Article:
Most of our group had already entered the cave, leaving behind the non-swimmers. A few experienced people had come out of the cave to help us. We sat on the island for a few minutes to catch our breath and relax. One of them suggested I use a float while entering the tunnel as there was nothing to hold on to.

I decided to try once again. This time the tunnel was empty and I could take my time entering it. I slowly made my way through and in no time, I was inside the submerged cave. Am I glad that I got over my fears and entered the cave! I felt victorious and proud of my achievement.

What lay inside was a treat to the eyes – a sublime waterfall and dive pool with the bluest of waters and pink flowers by the water’s edge. Inside, some of my friends were already climbing up the rocks and diving into the water. It was a great sight and an incredible bonding experience. The cave was at maximum capacity with 40 of us crammed into it. We took turns diving into the water for about 20 minutes or so.

The way back was much easier as I knew what to expect. It took us about two hours to hike back to the bus. I was soaked, bruised and in a lot of physical pain, but nothing could take the feeling of euphoria away from me. So this is what it felt like to be an adrenaline junkie! I loved the feeling and could now see why people would want to do things like this again and again. That night, I devoured our dinner – delicious Omani shawarma and slept like a baby. I wouldn’t be surprised if I was smiling in my sleep.

Glamping or camping in the Wahiba Sands. Photo Credit: Audrey CelineGlamping or camping in the Wahiba Sands. Photo Credit: Dhruv Kashyap

The next morning, we divided ourselves into two smaller groups for desert camping in the Omani desert known as Wahiba Sands. One group was going glamping (luxurious or glamorous camping), while the other was going camping in the desert. Much to everyone’s surprise, I joined the camping group, which meant that I was going camping in the desert with no accommodation or facilities.

Since we were all so tired from the day before, we left Muscat much later than planned and reached the desert just before sunset. At Wahiba Sands, a landscape of copper-colored sand dunes greeted us. The desert was completely barren with no permanent settlements, except for a few camps. We were told that we should set up our campsite before sunset, as it gets very windy and it’s nearly impossible to start a fire in the dark.

My first real camping experience and everything that could go wrong, went wrong. The sun was going to set soon and we still hadn’t found our campsite. Our car got stuck in the sand and we made the rookie mistake of setting up camp after sunset. It was so windy, that our tent would not stay open and our fire refused to spark to life. Our hard work paid off, when we finally managed and to celebrate the feat we drank much deserved wine under a sky full of stars. Who knew the best experience of my trip would be the simplest and cheapest – sitting atop a sand dune and watching the stars was spellbinding.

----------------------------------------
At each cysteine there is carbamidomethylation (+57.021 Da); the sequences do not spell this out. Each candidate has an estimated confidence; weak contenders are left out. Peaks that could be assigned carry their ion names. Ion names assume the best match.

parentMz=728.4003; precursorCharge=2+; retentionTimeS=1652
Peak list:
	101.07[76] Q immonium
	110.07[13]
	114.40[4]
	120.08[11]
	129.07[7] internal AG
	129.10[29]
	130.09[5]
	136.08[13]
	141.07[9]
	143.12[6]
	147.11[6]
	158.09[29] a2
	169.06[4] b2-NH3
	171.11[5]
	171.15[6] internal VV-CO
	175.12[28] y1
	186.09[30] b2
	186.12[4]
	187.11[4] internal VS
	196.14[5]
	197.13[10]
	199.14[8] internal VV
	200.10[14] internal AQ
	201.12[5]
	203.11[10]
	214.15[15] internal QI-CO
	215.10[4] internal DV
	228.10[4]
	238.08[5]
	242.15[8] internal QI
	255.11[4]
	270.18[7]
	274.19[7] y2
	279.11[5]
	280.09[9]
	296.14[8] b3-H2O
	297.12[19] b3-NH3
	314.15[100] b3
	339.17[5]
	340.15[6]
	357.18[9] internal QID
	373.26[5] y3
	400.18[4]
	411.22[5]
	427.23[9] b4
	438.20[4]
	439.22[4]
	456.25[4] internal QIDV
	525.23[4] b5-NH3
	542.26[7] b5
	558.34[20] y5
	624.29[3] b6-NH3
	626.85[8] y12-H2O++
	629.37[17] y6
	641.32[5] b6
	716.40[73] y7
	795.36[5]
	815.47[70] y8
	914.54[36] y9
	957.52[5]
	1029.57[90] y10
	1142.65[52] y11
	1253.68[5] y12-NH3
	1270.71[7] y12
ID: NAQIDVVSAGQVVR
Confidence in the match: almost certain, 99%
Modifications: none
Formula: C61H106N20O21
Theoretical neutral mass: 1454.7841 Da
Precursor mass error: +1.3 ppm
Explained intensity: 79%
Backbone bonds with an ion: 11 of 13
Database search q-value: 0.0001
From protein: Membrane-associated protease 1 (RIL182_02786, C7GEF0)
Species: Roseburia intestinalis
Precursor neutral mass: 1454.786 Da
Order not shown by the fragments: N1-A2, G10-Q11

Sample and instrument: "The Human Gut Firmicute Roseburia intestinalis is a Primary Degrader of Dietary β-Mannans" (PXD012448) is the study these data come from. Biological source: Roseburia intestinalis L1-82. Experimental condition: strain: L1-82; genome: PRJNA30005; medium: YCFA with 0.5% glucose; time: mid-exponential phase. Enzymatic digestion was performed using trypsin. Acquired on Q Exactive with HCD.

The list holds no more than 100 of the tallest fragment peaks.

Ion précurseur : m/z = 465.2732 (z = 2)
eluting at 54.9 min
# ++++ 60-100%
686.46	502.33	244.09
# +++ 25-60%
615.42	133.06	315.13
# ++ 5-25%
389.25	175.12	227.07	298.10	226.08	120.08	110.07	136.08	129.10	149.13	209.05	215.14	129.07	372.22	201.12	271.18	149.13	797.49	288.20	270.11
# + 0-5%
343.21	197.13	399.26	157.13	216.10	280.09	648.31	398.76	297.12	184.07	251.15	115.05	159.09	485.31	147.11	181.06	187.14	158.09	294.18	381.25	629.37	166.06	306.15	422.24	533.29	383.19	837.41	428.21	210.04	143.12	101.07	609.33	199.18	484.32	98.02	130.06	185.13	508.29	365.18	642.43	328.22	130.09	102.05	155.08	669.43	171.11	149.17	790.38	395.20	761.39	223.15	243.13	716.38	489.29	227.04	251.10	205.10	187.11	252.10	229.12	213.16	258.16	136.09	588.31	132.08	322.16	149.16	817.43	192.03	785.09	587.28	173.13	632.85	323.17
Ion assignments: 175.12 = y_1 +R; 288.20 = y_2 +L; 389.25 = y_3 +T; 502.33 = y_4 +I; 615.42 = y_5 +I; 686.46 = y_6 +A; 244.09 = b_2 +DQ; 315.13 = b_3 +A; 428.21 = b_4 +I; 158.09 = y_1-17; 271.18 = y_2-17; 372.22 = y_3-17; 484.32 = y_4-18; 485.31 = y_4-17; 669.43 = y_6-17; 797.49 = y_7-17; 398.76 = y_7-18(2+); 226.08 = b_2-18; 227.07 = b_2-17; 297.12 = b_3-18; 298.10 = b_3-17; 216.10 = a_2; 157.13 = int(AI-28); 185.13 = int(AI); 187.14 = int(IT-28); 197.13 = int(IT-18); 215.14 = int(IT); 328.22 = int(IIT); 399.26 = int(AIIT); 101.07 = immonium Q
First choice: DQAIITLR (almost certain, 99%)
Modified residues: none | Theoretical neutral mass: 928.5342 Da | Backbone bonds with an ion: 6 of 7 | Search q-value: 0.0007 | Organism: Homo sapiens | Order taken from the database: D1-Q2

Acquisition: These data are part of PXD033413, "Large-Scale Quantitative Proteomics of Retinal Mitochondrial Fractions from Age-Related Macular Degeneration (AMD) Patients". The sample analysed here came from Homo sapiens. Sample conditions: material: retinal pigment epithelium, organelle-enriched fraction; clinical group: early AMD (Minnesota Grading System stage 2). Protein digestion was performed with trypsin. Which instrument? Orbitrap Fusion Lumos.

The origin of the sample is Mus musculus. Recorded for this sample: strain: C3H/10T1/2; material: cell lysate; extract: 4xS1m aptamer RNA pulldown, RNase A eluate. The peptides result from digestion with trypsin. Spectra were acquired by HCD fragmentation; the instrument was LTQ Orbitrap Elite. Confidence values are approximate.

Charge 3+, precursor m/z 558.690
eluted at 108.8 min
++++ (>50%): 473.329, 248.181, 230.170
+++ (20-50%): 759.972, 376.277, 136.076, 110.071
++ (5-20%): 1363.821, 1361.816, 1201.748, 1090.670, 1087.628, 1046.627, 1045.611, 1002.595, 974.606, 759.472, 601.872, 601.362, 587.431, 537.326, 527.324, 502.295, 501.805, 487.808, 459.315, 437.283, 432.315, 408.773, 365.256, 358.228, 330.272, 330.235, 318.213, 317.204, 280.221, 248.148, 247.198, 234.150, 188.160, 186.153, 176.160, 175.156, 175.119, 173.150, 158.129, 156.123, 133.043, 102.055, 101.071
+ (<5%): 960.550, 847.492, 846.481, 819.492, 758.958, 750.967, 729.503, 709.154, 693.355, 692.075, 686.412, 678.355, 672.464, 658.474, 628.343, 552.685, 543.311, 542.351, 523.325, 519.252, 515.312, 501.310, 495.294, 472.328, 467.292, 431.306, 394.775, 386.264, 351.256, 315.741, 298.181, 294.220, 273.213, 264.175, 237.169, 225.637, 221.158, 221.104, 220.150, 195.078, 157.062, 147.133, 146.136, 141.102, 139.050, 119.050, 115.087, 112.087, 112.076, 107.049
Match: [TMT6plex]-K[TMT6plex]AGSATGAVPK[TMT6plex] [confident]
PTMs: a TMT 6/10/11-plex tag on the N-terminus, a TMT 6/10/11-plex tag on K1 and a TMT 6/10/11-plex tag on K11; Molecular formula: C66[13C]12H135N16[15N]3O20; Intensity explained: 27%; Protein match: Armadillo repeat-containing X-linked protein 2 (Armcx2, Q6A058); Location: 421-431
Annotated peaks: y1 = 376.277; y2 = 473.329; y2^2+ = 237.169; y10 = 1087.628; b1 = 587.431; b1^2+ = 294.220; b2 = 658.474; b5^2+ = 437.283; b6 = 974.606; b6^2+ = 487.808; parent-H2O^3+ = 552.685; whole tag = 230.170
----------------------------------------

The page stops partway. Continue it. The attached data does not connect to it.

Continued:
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The following day, after taking some pictures and clearing up our campsite, we made our way back to Muscat. I was mentally and physically exhausted, but couldn’t be happier. I had managed to stay a night in the middle of nowhere in a desert, with people I barely knew, and actually have an incredible time.

On the boat to our private beach!On the boat to our private beach

On the last day in Oman, we got on a speedboat at Marina Bandar, about 30 minutes from Muscat. What happened next is what dreams are made of – an early morning boat ride alongside dolphins in the Persian Gulf, followed by a day party at our very own private beach.

Dolphin Spotting. Photo credit: Faryal KhalidDolphin Spotting. Photo credit: Faryal Khalid

We saw dozens of playful dolphins, skim, dive and leap high, sometimes spinning several meters in the air before landing around our boat. I couldn’t believe my eyes as these mischievous creatures frolicked in the sea against the breathtaking backdrop of Oman’s mountainous and scenic coastline. What followed was an entire day of party, snorkeling and water sports. As the week in Oman progressed, my experience kept getting better and Oman’s natural beauty blew me away.

the wedding groupOur wedding group. 

The wedding trip to Oman was rewarding, not simply for its rugged terrain, picturesque beauty, wind-blown deserts and pristine coastline, but it gave me a new found love for adventure. And a reason to get married!

Goodbye comfort zone, hello world!


101 Oman
1.  Air India, Indigo, Jet Airways and Oman Air fly to Muscat.
2. Oman is about 3 hours and round trip costs approximately Rs. 15,000. 
3. Tourist Visa for Oman is required for Indian Passport holders.
4. Best time to visit Oman is October to March. 
5. Currency: Omani Rial (OMR); 1 OMR = 166.13884 INR.



Disclaimer: The views expressed in this article are independent views solely of the author(s) expressed in their private capacity and do not in any way represent or reflect the views of

By Pallavi Mehra
Photographs by Divanshu Jain